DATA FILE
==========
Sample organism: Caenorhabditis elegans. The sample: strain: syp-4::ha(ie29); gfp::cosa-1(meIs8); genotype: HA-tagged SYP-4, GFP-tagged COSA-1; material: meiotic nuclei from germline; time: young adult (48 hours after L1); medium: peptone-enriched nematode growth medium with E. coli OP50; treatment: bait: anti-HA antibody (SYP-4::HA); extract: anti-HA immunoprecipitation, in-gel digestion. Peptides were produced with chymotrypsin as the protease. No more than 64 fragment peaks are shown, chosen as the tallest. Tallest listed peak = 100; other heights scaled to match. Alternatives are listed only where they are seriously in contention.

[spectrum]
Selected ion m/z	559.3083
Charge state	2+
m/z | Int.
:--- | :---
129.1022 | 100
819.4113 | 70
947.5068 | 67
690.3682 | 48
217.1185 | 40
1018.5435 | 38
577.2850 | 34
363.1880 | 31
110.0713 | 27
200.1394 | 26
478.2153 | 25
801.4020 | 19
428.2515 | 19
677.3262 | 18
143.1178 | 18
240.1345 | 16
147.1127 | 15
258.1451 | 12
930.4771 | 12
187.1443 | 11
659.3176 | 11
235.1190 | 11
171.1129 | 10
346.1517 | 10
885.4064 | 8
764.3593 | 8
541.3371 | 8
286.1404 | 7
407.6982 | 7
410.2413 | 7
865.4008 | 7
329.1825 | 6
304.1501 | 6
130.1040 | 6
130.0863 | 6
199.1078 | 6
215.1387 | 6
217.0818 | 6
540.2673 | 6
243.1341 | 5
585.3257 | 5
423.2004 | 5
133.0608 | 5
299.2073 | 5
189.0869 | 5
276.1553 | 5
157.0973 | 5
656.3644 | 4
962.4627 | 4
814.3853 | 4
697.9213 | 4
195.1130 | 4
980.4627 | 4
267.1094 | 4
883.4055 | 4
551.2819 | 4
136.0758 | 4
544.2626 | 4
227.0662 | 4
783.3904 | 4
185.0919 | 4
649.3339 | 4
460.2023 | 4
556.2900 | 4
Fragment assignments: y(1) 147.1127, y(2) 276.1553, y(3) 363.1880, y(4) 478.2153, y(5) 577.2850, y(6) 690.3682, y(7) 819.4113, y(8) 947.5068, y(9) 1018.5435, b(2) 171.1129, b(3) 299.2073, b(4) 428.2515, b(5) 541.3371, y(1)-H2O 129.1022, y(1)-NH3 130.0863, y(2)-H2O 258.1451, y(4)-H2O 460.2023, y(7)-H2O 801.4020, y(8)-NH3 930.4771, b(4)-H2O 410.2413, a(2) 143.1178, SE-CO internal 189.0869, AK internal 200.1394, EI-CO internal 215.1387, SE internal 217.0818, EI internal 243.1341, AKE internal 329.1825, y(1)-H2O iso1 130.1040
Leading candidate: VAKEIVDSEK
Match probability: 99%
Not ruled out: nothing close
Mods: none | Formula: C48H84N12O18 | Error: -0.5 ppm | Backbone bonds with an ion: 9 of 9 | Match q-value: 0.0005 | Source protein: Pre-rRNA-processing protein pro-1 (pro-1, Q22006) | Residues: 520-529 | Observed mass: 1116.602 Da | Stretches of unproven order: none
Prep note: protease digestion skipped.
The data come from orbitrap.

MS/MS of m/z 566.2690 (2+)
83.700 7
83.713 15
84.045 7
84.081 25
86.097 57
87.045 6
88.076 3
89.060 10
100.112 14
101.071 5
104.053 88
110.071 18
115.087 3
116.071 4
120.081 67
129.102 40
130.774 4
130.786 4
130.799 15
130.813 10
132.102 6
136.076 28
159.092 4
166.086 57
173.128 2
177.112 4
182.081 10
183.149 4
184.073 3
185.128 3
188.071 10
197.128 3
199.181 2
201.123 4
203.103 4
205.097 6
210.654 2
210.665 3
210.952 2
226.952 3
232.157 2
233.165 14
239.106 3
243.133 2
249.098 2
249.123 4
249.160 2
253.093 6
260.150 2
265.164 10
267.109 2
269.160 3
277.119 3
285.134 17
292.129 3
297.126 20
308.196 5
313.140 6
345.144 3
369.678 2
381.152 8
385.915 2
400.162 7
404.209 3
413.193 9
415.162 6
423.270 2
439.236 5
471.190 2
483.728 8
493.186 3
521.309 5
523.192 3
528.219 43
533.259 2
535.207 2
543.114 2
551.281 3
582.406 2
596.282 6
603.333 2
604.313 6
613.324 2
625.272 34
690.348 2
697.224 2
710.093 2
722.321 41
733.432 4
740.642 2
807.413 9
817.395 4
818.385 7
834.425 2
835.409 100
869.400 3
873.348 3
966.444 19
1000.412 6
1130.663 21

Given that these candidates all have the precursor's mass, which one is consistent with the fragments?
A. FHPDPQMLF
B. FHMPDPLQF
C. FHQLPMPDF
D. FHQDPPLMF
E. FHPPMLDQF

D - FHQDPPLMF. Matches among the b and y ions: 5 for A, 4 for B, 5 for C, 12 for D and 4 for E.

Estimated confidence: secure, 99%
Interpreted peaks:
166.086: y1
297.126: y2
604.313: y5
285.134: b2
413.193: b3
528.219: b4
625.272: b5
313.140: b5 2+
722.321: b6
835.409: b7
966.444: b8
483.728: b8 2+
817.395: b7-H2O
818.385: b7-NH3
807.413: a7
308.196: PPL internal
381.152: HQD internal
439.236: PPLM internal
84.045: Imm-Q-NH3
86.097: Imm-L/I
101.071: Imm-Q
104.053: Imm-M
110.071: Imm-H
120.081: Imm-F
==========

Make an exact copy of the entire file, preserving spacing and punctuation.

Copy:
Sample organism: Caenorhabditis elegans. The sample: strain: syp-4::ha(ie29); gfp::cosa-1(meIs8); genotype: HA-tagged SYP-4, GFP-tagged COSA-1; material: meiotic nuclei from germline; time: young adult (48 hours after L1); medium: peptone-enriched nematode growth medium with E. coli OP50; treatment: bait: anti-HA antibody (SYP-4::HA); extract: anti-HA immunoprecipitation, in-gel digestion. Peptides were produced with chymotrypsin as the protease. No more than 64 fragment peaks are shown, chosen as the tallest. Tallest listed peak = 100; other heights scaled to match. Alternatives are listed only where they are seriously in contention.

[spectrum]
Selected ion m/z	559.3083
Charge state	2+
m/z | Int.
:--- | :---
129.1022 | 100
819.4113 | 70
947.5068 | 67
690.3682 | 48
217.1185 | 40
1018.5435 | 38
577.2850 | 34
363.1880 | 31
110.0713 | 27
200.1394 | 26
478.2153 | 25
801.4020 | 19
428.2515 | 19
677.3262 | 18
143.1178 | 18
240.1345 | 16
147.1127 | 15
258.1451 | 12
930.4771 | 12
187.1443 | 11
659.3176 | 11
235.1190 | 11
171.1129 | 10
346.1517 | 10
885.4064 | 8
764.3593 | 8
541.3371 | 8
286.1404 | 7
407.6982 | 7
410.2413 | 7
865.4008 | 7
329.1825 | 6
304.1501 | 6
130.1040 | 6
130.0863 | 6
199.1078 | 6
215.1387 | 6
217.0818 | 6
540.2673 | 6
243.1341 | 5
585.3257 | 5
423.2004 | 5
133.0608 | 5
299.2073 | 5
189.0869 | 5
276.1553 | 5
157.0973 | 5
656.3644 | 4
962.4627 | 4
814.3853 | 4
697.9213 | 4
195.1130 | 4
980.4627 | 4
267.1094 | 4
883.4055 | 4
551.2819 | 4
136.0758 | 4
544.2626 | 4
227.0662 | 4
783.3904 | 4
185.0919 | 4
649.3339 | 4
460.2023 | 4
556.2900 | 4
Fragment assignments: y(1) 147.1127, y(2) 276.1553, y(3) 363.1880, y(4) 478.2153, y(5) 577.2850, y(6) 690.3682, y(7) 819.4113, y(8) 947.5068, y(9) 1018.5435, b(2) 171.1129, b(3) 299.2073, b(4) 428.2515, b(5) 541.3371, y(1)-H2O 129.1022, y(1)-NH3 130.0863, y(2)-H2O 258.1451, y(4)-H2O 460.2023, y(7)-H2O 801.4020, y(8)-NH3 930.4771, b(4)-H2O 410.2413, a(2) 143.1178, SE-CO internal 189.0869, AK internal 200.1394, EI-CO internal 215.1387, SE internal 217.0818, EI internal 243.1341, AKE internal 329.1825, y(1)-H2O iso1 130.1040
Leading candidate: VAKEIVDSEK
Match probability: 99%
Not ruled out: nothing close
Mods: none | Formula: C48H84N12O18 | Error: -0.5 ppm | Backbone bonds with an ion: 9 of 9 | Match q-value: 0.0005 | Source protein: Pre-rRNA-processing protein pro-1 (pro-1, Q22006) | Residues: 520-529 | Observed mass: 1116.602 Da | Stretches of unproven order: none
Prep note: protease digestion skipped.
The data come from orbitrap.

MS/MS of m/z 566.2690 (2+)
83.700 7
83.713 15
84.045 7
84.081 25
86.097 57
87.045 6
88.076 3
89.060 10
100.112 14
101.071 5
104.053 88
110.071 18
115.087 3
116.071 4
120.081 67
129.102 40
130.774 4
130.786 4
130.799 15
130.813 10
132.102 6
136.076 28
159.092 4
166.086 57
173.128 2
177.112 4
182.081 10
183.149 4
184.073 3
185.128 3
188.071 10
197.128 3
199.181 2
201.123 4
203.103 4
205.097 6
210.654 2
210.665 3
210.952 2
226.952 3
232.157 2
233.165 14
239.106 3
243.133 2
249.098 2
249.123 4
249.160 2
253.093 6
260.150 2
265.164 10
267.109 2
269.160 3
277.119 3
285.134 17
292.129 3
297.126 20
308.196 5
313.140 6
345.144 3
369.678 2
381.152 8
385.915 2
400.162 7
404.209 3
413.193 9
415.162 6
423.270 2
439.236 5
471.190 2
483.728 8
493.186 3
521.309 5
523.192 3
528.219 43
533.259 2
535.207 2
543.114 2
551.281 3
582.406 2
596.282 6
603.333 2
604.313 6
613.324 2
625.272 34
690.348 2
697.224 2
710.093 2
722.321 41
733.432 4
740.642 2
807.413 9
817.395 4
818.385 7
834.425 2
835.409 100
869.400 3
873.348 3
966.444 19
1000.412 6
1130.663 21

Given that these candidates all have the precursor's mass, which one is consistent with the fragments?
A. FHPDPQMLF
B. FHMPDPLQF
C. FHQLPMPDF
D. FHQDPPLMF
E. FHPPMLDQF

D - FHQDPPLMF. Matches among the b and y ions: 5 for A, 4 for B, 5 for C, 12 for D and 4 for E.

Estimated confidence: secure, 99%
Interpreted peaks:
166.086: y1
297.126: y2
604.313: y5
285.134: b2
413.193: b3
528.219: b4
625.272: b5
313.140: b5 2+
722.321: b6
835.409: b7
966.444: b8
483.728: b8 2+
817.395: b7-H2O
818.385: b7-NH3
807.413: a7
308.196: PPL internal
381.152: HQD internal
439.236: PPLM internal
84.045: Imm-Q-NH3
86.097: Imm-L/I
101.071: Imm-Q
104.053: Imm-M
110.071: Imm-H
120.081: Imm-F